It’s one thing to get the best talent in the door. In many cases, it can be quite a different challenge to get them to stay. As the old adage says, people don’t leave jobs. They leave managers. At the 2018 Employee Engagement Conference, keynote speakers from organizations like Pepsico, Whirlpool, United States Golf Association, and the State of Tennessee will take the stage to discuss how leaders can create authentic connections, drive real accountability for engagement among managers and leaders, and retain critical talent.
One of those experts is Tim State, Enterprise Vice President at Humana. At this year’s event, he’ll be presenting “The Power of Purpose in a Culture of Well-Being.” Tim is passionate about well-being in the workplace and its power to impact the destiny of individual employees as well as the organizations and customers they serve. We caught up with Tim to learn a little more about why the employee experience matters, and how organizations can embed well-being into the workplace.
What’s different in a purpose-driven organization?
TIM: Purpose-driven organizations are different in three key ways. The first is in the business’s strategy and decision-making.
When there is a clear, tangible, unifying purpose running throughout the organization at all levels, it guides choices, especially how a strategy is formed and how it evolves. A purpose creates the ultimate yardstick by which we can measure the quality of our decisions and it helps us get better over time. Michael Porter, a well-known thought leader in business strategy, once said something like a great strategy feels like a cause. I think you could probably flip that around and say a great cause deserves a strategy that you can feel.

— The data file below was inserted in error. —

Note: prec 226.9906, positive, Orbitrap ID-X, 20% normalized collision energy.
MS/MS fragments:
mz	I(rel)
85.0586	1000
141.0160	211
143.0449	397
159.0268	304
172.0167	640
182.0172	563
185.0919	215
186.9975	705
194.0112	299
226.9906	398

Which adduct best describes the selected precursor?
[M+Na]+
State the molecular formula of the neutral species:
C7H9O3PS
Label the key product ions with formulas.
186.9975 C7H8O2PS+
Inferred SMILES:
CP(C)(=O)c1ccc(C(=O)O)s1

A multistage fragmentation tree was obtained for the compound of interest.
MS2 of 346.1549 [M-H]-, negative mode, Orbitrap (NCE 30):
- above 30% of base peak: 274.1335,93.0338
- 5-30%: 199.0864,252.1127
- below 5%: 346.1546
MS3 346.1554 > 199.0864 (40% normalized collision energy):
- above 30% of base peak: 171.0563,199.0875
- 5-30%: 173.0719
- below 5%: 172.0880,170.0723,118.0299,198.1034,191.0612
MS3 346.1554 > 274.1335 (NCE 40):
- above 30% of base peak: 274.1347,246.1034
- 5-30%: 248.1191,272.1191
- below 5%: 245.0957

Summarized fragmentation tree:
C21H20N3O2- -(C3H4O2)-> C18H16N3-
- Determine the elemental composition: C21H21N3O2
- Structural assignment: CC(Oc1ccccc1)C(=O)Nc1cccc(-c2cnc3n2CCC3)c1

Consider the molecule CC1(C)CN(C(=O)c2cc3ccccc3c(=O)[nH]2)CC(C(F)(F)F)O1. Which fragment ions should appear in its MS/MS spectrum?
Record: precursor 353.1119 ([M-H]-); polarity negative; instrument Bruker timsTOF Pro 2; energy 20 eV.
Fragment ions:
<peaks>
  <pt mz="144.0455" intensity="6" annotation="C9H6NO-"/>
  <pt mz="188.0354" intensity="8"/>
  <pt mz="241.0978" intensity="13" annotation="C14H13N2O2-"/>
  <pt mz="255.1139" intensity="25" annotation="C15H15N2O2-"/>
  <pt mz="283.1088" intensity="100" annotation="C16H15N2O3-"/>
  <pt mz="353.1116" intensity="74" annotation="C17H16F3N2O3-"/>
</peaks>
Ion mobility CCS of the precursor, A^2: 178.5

Culture and people are the second differentiator at purpose-driven organizations. Most of us desire to be part of something bigger than ourselves. Sadly, today, in a lot of corporate life, people feel like they need to go outside the company to fulfill that part of themselves. Organizations with a clear purpose can attract people who are excited about contributing to that purpose and bringing their gifts and their strengths, their passions, their interests, their whole self into their work.
Third, an organization’s purpose should be evident in the customer experience. Ultimately, the impact of any purpose should be present in the experiences of the individuals and communities that we have the privilege of serving. Since the experience of the customer can't really exceed that of the employees, ensuring that the purpose is lived from the inside out becomes vitally important. The ability to assess and measure how well the purpose is being achieved in the experience of the customer is a crucial facet of this. Measuring the right metrics allows us to create the accountability in the organization that a good, worthy purpose deserves and establishes feedback loop with customers to ensure that we're really getting it right.
What are some specific initiatives Humana has implemented to become a purpose-driven organization?